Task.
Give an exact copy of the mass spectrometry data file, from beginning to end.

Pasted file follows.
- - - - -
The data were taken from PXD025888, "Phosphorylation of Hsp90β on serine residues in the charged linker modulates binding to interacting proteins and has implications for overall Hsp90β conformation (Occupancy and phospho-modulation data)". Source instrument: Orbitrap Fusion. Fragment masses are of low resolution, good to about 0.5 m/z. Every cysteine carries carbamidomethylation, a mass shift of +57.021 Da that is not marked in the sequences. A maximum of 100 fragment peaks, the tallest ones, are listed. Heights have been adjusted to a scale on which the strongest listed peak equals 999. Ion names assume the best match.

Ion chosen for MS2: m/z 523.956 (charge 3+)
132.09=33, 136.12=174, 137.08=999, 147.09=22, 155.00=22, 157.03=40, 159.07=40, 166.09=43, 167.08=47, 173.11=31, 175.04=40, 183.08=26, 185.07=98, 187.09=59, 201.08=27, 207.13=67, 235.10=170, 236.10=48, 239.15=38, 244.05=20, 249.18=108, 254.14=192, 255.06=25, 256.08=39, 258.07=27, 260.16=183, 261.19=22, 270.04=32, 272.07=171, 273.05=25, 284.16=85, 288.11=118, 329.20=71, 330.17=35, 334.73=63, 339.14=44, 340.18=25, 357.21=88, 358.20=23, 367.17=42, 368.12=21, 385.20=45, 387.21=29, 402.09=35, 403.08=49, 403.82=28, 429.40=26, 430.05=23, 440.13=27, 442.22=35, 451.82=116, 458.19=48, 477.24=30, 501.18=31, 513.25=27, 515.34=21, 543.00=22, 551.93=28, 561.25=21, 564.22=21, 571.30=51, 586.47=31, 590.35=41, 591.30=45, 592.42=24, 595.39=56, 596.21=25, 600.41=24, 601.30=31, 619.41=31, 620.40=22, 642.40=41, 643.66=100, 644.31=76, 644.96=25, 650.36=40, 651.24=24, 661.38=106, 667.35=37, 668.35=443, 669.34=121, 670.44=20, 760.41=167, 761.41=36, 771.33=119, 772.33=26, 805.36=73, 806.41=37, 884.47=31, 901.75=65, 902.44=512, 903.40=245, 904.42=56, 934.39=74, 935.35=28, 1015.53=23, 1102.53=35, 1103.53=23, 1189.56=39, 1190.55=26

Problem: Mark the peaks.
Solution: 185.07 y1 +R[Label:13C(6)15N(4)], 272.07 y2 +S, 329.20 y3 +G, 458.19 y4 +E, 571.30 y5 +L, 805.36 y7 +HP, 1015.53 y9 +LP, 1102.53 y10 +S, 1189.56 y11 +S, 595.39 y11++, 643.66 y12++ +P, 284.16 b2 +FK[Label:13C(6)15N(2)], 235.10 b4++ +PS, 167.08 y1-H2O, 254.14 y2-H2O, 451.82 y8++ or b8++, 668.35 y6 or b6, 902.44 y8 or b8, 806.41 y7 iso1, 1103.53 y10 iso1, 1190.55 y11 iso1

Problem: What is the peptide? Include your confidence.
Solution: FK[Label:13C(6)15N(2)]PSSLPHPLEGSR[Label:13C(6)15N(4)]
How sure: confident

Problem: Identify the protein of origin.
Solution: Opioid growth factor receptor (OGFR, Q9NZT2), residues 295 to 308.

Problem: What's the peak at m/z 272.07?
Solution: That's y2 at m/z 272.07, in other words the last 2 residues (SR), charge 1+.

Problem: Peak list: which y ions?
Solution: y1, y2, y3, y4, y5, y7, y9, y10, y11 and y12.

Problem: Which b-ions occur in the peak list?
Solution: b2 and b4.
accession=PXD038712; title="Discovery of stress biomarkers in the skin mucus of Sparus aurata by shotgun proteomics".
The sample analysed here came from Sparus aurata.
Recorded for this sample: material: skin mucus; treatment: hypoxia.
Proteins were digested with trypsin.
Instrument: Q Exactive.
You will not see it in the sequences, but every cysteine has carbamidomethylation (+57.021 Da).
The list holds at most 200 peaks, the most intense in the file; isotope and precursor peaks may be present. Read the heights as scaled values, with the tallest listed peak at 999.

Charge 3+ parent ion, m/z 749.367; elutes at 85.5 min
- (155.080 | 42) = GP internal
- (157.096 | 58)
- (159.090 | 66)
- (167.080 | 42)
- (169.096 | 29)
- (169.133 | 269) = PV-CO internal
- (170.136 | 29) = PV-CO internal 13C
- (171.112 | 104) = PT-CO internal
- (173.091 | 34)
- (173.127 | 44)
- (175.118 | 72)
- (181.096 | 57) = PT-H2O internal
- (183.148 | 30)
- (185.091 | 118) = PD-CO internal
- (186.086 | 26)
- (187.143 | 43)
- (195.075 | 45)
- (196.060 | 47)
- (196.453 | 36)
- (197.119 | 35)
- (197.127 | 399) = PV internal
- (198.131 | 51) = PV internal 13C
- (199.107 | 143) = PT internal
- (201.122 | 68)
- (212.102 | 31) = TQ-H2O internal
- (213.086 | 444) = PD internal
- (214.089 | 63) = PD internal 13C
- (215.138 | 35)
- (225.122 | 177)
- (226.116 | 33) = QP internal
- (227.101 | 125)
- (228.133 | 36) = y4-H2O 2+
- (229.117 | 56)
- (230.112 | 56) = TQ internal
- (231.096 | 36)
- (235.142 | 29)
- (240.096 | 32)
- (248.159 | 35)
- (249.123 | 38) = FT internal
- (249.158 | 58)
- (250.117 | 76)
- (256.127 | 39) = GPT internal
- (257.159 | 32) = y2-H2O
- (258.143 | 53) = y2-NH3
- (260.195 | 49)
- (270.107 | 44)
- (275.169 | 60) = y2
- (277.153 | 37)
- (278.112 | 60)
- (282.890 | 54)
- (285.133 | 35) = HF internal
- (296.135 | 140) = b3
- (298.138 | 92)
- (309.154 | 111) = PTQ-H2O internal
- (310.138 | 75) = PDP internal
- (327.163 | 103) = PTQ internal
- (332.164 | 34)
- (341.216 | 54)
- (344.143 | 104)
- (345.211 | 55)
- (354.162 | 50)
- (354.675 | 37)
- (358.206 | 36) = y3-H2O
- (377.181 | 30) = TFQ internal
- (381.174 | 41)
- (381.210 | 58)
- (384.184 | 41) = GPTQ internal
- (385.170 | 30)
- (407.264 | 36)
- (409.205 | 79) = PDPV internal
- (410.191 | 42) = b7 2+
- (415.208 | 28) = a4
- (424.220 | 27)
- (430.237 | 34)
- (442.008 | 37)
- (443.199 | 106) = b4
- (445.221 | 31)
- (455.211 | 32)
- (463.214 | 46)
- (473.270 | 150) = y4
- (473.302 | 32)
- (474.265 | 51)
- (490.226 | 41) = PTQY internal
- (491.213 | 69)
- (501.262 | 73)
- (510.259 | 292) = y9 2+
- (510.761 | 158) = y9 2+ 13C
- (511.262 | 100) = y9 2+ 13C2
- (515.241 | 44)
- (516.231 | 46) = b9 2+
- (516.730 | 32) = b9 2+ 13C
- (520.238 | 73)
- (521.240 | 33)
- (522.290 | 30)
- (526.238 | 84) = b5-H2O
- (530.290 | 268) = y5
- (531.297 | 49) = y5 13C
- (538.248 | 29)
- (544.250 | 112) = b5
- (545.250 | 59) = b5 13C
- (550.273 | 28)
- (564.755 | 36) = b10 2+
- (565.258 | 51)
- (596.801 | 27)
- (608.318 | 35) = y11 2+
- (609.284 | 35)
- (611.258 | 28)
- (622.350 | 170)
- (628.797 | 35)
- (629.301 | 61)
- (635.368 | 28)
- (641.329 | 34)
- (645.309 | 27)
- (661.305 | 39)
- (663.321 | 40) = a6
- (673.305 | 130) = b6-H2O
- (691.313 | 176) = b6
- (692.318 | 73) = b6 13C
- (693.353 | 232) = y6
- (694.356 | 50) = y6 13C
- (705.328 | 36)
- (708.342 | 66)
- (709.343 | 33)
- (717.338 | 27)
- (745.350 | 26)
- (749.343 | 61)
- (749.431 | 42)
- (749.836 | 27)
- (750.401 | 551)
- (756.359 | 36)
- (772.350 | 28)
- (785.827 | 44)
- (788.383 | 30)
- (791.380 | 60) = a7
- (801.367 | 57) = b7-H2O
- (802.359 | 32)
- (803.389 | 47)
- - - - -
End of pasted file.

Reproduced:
The data were taken from PXD025888, "Phosphorylation of Hsp90β on serine residues in the charged linker modulates binding to interacting proteins and has implications for overall Hsp90β conformation (Occupancy and phospho-modulation data)". Source instrument: Orbitrap Fusion. Fragment masses are of low resolution, good to about 0.5 m/z. Every cysteine carries carbamidomethylation, a mass shift of +57.021 Da that is not marked in the sequences. A maximum of 100 fragment peaks, the tallest ones, are listed. Heights have been adjusted to a scale on which the strongest listed peak equals 999. Ion names assume the best match.

Ion chosen for MS2: m/z 523.956 (charge 3+)
132.09=33, 136.12=174, 137.08=999, 147.09=22, 155.00=22, 157.03=40, 159.07=40, 166.09=43, 167.08=47, 173.11=31, 175.04=40, 183.08=26, 185.07=98, 187.09=59, 201.08=27, 207.13=67, 235.10=170, 236.10=48, 239.15=38, 244.05=20, 249.18=108, 254.14=192, 255.06=25, 256.08=39, 258.07=27, 260.16=183, 261.19=22, 270.04=32, 272.07=171, 273.05=25, 284.16=85, 288.11=118, 329.20=71, 330.17=35, 334.73=63, 339.14=44, 340.18=25, 357.21=88, 358.20=23, 367.17=42, 368.12=21, 385.20=45, 387.21=29, 402.09=35, 403.08=49, 403.82=28, 429.40=26, 430.05=23, 440.13=27, 442.22=35, 451.82=116, 458.19=48, 477.24=30, 501.18=31, 513.25=27, 515.34=21, 543.00=22, 551.93=28, 561.25=21, 564.22=21, 571.30=51, 586.47=31, 590.35=41, 591.30=45, 592.42=24, 595.39=56, 596.21=25, 600.41=24, 601.30=31, 619.41=31, 620.40=22, 642.40=41, 643.66=100, 644.31=76, 644.96=25, 650.36=40, 651.24=24, 661.38=106, 667.35=37, 668.35=443, 669.34=121, 670.44=20, 760.41=167, 761.41=36, 771.33=119, 772.33=26, 805.36=73, 806.41=37, 884.47=31, 901.75=65, 902.44=512, 903.40=245, 904.42=56, 934.39=74, 935.35=28, 1015.53=23, 1102.53=35, 1103.53=23, 1189.56=39, 1190.55=26

Problem: Mark the peaks.
Solution: 185.07 y1 +R[Label:13C(6)15N(4)], 272.07 y2 +S, 329.20 y3 +G, 458.19 y4 +E, 571.30 y5 +L, 805.36 y7 +HP, 1015.53 y9 +LP, 1102.53 y10 +S, 1189.56 y11 +S, 595.39 y11++, 643.66 y12++ +P, 284.16 b2 +FK[Label:13C(6)15N(2)], 235.10 b4++ +PS, 167.08 y1-H2O, 254.14 y2-H2O, 451.82 y8++ or b8++, 668.35 y6 or b6, 902.44 y8 or b8, 806.41 y7 iso1, 1103.53 y10 iso1, 1190.55 y11 iso1

Problem: What is the peptide? Include your confidence.
Solution: FK[Label:13C(6)15N(2)]PSSLPHPLEGSR[Label:13C(6)15N(4)]
How sure: confident

Problem: Identify the protein of origin.
Solution: Opioid growth factor receptor (OGFR, Q9NZT2), residues 295 to 308.

Problem: What's the peak at m/z 272.07?
Solution: That's y2 at m/z 272.07, in other words the last 2 residues (SR), charge 1+.

Problem: Peak list: which y ions?
Solution: y1, y2, y3, y4, y5, y7, y9, y10, y11 and y12.

Problem: Which b-ions occur in the peak list?
Solution: b2 and b4.
accession=PXD038712; title="Discovery of stress biomarkers in the skin mucus of Sparus aurata by shotgun proteomics".
The sample analysed here came from Sparus aurata.
Recorded for this sample: material: skin mucus; treatment: hypoxia.
Proteins were digested with trypsin.
Instrument: Q Exactive.
You will not see it in the sequences, but every cysteine has carbamidomethylation (+57.021 Da).
The list holds at most 200 peaks, the most intense in the file; isotope and precursor peaks may be present. Read the heights as scaled values, with the tallest listed peak at 999.

Charge 3+ parent ion, m/z 749.367; elutes at 85.5 min
- (155.080 | 42) = GP internal
- (157.096 | 58)
- (159.090 | 66)
- (167.080 | 42)
- (169.096 | 29)
- (169.133 | 269) = PV-CO internal
- (170.136 | 29) = PV-CO internal 13C
- (171.112 | 104) = PT-CO internal
- (173.091 | 34)
- (173.127 | 44)
- (175.118 | 72)
- (181.096 | 57) = PT-H2O internal
- (183.148 | 30)
- (185.091 | 118) = PD-CO internal
- (186.086 | 26)
- (187.143 | 43)
- (195.075 | 45)
- (196.060 | 47)
- (196.453 | 36)
- (197.119 | 35)
- (197.127 | 399) = PV internal
- (198.131 | 51) = PV internal 13C
- (199.107 | 143) = PT internal
- (201.122 | 68)
- (212.102 | 31) = TQ-H2O internal
- (213.086 | 444) = PD internal
- (214.089 | 63) = PD internal 13C
- (215.138 | 35)
- (225.122 | 177)
- (226.116 | 33) = QP internal
- (227.101 | 125)
- (228.133 | 36) = y4-H2O 2+
- (229.117 | 56)
- (230.112 | 56) = TQ internal
- (231.096 | 36)
- (235.142 | 29)
- (240.096 | 32)
- (248.159 | 35)
- (249.123 | 38) = FT internal
- (249.158 | 58)
- (250.117 | 76)
- (256.127 | 39) = GPT internal
- (257.159 | 32) = y2-H2O
- (258.143 | 53) = y2-NH3
- (260.195 | 49)
- (270.107 | 44)
- (275.169 | 60) = y2
- (277.153 | 37)
- (278.112 | 60)
- (282.890 | 54)
- (285.133 | 35) = HF internal
- (296.135 | 140) = b3
- (298.138 | 92)
- (309.154 | 111) = PTQ-H2O internal
- (310.138 | 75) = PDP internal
- (327.163 | 103) = PTQ internal
- (332.164 | 34)
- (341.216 | 54)
- (344.143 | 104)
- (345.211 | 55)
- (354.162 | 50)
- (354.675 | 37)
- (358.206 | 36) = y3-H2O
- (377.181 | 30) = TFQ internal
- (381.174 | 41)
- (381.210 | 58)
- (384.184 | 41) = GPTQ internal
- (385.170 | 30)
- (407.264 | 36)
- (409.205 | 79) = PDPV internal
- (410.191 | 42) = b7 2+
- (415.208 | 28) = a4
- (424.220 | 27)
- (430.237 | 34)
- (442.008 | 37)
- (443.199 | 106) = b4
- (445.221 | 31)
- (455.211 | 32)
- (463.214 | 46)
- (473.270 | 150) = y4
- (473.302 | 32)
- (474.265 | 51)
- (490.226 | 41) = PTQY internal
- (491.213 | 69)
- (501.262 | 73)
- (510.259 | 292) = y9 2+
- (510.761 | 158) = y9 2+ 13C
- (511.262 | 100) = y9 2+ 13C2
- (515.241 | 44)
- (516.231 | 46) = b9 2+
- (516.730 | 32) = b9 2+ 13C
- (520.238 | 73)
- (521.240 | 33)
- (522.290 | 30)
- (526.238 | 84) = b5-H2O
- (530.290 | 268) = y5
- (531.297 | 49) = y5 13C
- (538.248 | 29)
- (544.250 | 112) = b5
- (545.250 | 59) = b5 13C
- (550.273 | 28)
- (564.755 | 36) = b10 2+
- (565.258 | 51)
- (596.801 | 27)
- (608.318 | 35) = y11 2+
- (609.284 | 35)
- (611.258 | 28)
- (622.350 | 170)
- (628.797 | 35)
- (629.301 | 61)
- (635.368 | 28)
- (641.329 | 34)
- (645.309 | 27)
- (661.305 | 39)
- (663.321 | 40) = a6
- (673.305 | 130) = b6-H2O
- (691.313 | 176) = b6
- (692.318 | 73) = b6 13C
- (693.353 | 232) = y6
- (694.356 | 50) = y6 13C
- (705.328 | 36)
- (708.342 | 66)
- (709.343 | 33)
- (717.338 | 27)
- (745.350 | 26)
- (749.343 | 61)
- (749.431 | 42)
- (749.836 | 27)
- (750.401 | 551)
- (756.359 | 36)
- (772.350 | 28)
- (785.827 | 44)
- (788.383 | 30)
- (791.380 | 60) = a7
- (801.367 | 57) = b7-H2O
- (802.359 | 32)
- (803.389 | 47)